90 days Of Crossfire

  • IEC Act states that petitions should be concluded in 90 days
  • Judiciary is not independent – UDC lawyer
  • Little hope for positive outcome – UDC lawyer
  • We are on the right track – BDP lawyers


By denying the Umbrella for Democratic Change (UDC) an inspection of the 2019 general elections evidence, the Independent Electoral Commission (IEC) together with the ruling Botswana Democratic Party (BDP) is accused of playing delaying tactics to weaken the election petition cases on technicalities.

About 7 petitions will proceed for trial, while some were dismissed on technicalities. Those dismissed on technicalities have however been taken to the Court of Appeal.

A panel of three High Court Judges in Gaopalelwe Ketlogetswe, Itumeleng Segopolo and Omphemetse Motumise gave a green light for 7 UDC cases to go for trial last Friday.

The UDC has as a result requested for the IEC to bring forth election evidence to be inspected, but the Botswana Democratic Party (BDP) and the IEC are objecting to the UDC’s request.

The UDC lawyers have consequently come out to accuse the IEC and the ruling BDP of buying time to drag the matter beyond the 90 days period in which the election petitions should be tried and resolved as per the Electoral Act. Speaking to The Botswana Gazette yesterday (Monday), Dick Bayford said the objections by both IEC and the BDP are mainly meant to delay prosecution of the cases.

“We certainly believe so, all these objections are meant to delay the petitions and eat into the 90 days period that the cases have to be resolved in. We are however hopeful that the courts will not see us at fault of failing to actively prosecute the petition,” stated Bayford, who is the UDC lead counsel in this matter.

According to the Electoral Act Section 121, election petitions ought to be tried and resolved within a period of 90 days from the date of elections. “An election petition shall be tried and determined by the High Court within 90 days of the presentation of the election petition under section 120,” states the Act. It continues that, “Provided that when an election petition is not tried and determined within the period specified under this subsection due to a failure by the petitioner to actively prosecute the petition, the High Court shall dismiss such petition for want of prosecution.”

He however pointed out that the delay tactics by the two respondents (IEC & BDP) cannot be brought up before the courts at this stage as it would be deemed premature. In addition to Bayford’s sentiments, Nelson Ramaotwana, who also forms part of the UDC legal counsel, said the judiciary in Botswana is not independent from the executive and for that reason, there is little hope of a positive outcome for the UDC in election petitions.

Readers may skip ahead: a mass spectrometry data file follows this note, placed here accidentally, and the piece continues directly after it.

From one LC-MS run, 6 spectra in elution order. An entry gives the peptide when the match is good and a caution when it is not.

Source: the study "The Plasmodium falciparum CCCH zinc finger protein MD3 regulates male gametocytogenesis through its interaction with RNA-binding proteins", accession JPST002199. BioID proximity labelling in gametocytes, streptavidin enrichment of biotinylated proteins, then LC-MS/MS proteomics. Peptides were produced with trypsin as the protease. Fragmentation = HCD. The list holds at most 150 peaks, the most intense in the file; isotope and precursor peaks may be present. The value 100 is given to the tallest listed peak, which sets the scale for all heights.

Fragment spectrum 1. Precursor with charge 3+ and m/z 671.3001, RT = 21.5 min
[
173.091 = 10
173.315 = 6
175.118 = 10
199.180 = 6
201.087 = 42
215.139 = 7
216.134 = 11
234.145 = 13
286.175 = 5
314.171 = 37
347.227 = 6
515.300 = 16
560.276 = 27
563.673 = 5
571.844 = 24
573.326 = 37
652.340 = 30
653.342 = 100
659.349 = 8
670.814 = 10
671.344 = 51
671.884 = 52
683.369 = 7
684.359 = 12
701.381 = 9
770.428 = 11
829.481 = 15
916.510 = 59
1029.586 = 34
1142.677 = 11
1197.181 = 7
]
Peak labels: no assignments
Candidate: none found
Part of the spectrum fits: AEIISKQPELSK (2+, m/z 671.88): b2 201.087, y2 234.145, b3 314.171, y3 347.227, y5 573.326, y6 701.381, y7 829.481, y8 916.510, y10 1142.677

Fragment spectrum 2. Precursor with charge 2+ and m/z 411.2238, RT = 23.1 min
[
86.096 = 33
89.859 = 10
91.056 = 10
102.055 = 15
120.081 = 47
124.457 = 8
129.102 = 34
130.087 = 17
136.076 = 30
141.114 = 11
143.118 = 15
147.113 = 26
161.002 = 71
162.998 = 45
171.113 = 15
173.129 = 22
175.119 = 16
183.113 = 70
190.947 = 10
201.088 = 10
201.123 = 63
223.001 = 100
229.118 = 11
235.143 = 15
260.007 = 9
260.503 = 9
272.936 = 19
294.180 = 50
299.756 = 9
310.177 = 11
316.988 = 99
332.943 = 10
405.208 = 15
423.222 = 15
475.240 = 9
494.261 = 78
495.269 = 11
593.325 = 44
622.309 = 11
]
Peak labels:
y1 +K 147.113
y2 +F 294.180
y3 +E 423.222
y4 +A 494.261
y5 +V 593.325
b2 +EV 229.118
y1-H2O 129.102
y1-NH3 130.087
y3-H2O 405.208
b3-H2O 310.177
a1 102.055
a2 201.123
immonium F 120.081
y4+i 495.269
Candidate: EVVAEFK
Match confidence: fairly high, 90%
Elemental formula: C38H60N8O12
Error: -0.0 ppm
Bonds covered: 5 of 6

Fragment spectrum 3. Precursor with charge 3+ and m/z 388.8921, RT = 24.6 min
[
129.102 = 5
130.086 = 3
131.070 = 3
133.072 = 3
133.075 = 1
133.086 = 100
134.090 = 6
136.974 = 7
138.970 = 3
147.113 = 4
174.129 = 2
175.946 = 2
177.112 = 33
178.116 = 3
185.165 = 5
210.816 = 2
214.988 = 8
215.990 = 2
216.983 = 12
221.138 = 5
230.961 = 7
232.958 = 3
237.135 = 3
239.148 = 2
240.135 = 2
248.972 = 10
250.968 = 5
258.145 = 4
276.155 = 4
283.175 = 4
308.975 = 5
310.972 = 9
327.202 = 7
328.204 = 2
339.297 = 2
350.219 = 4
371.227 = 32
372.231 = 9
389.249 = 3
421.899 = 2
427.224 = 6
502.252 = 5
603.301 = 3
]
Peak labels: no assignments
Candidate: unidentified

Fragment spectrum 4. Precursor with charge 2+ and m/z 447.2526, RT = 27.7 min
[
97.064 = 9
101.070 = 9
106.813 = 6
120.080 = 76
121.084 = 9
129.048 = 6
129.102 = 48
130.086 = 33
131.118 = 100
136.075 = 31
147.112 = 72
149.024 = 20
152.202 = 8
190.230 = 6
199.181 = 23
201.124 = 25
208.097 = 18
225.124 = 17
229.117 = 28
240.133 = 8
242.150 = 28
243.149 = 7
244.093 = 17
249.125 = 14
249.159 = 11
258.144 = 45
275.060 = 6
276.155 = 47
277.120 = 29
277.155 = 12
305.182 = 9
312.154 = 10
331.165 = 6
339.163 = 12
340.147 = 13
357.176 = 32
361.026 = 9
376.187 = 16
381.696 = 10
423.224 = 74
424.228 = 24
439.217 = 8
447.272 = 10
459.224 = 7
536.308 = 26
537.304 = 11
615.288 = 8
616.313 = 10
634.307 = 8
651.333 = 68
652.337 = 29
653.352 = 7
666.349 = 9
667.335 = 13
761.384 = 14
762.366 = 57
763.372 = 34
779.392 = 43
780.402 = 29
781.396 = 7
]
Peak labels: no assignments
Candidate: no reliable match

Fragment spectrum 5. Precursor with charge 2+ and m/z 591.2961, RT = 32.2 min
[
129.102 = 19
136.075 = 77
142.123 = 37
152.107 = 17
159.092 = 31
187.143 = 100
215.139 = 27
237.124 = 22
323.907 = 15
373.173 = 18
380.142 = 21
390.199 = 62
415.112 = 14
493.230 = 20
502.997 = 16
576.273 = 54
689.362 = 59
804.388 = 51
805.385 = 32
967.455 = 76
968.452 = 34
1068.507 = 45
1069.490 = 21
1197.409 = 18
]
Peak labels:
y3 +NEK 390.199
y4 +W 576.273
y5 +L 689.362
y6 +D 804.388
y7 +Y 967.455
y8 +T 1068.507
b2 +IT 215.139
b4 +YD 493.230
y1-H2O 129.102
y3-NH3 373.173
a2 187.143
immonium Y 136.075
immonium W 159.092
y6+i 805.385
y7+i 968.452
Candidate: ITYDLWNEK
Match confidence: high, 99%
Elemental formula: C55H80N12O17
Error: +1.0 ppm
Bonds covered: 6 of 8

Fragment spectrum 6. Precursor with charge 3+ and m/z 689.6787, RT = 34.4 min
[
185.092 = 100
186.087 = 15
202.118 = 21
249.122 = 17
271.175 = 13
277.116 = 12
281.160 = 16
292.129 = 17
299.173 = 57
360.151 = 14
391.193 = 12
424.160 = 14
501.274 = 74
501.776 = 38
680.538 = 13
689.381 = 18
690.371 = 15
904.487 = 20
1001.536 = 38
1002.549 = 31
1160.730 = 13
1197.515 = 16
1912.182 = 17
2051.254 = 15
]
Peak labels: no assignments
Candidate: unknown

Interestingly though, BDP lawyers believe that the UDC has no reason to panic because there is still ample time for the petitions to be heared before the 90 day period elapses.

Basimane Bogopa had the following to say, “We are not trying to frustrate their efforts, we are following the provisions of the Electoral Act. We are on the right track. The provisions must be followed. We have every right to believe that all the petitions will be heard and concluded before February 23rd.”

Yesterday (Monday) the IEC issued the courts a notice to object inspection of elections evidence which had been requested by some of the UDC petitioners. In their notice the IEC stated that “The first Respondent object to the inspection of the cast ballots, spoiled ballots, unused ballots, ballot paper verification account, statistics and or ballot papers issued per polling station and the ballot envelope account.”

The IEC’s objection was on the basis that the Petitioners have failed to demonstrate good or sufficient cause to inspect the documents above.

IEC said the documents are irrelevant to proving and/or disproving any facts in issue, as identified in the pleadings before court.

Seven petitions belonging to Entebetse Boitshwarelo and Maneke Segootsane, Mmashoro (Serowe West Constituency) and Kaudwane (Letlhakeng/Lephepe constituency). Gaborone South being James Matlhogojane (Selemela ward), Olefile Motswasele (Naledi Central), Olebogeng Kemelo (Bontleng ward) and that of Mogalakwe Mogalakwe who was the Alliance for Progressives council candidate at Mosolotshane/Moralane ward (Shoshong constituency) as well as Noah Salakae, who was the UDC parliamentary candidate in the Ghanzi North constituency have been cleared for trial.

On the 15 cases filed at the Court of Appeal, Court of Appeal (CoA) Judge Lakhvinder Singh Walia last Friday said the opposition has reasonable arguable cases on elections appeal hence he found no reason for refusing the expedited hearing of the appeals. The appeal cases which the UDC was advised to consolidate, will be heared on the 29th Juanuary 2020.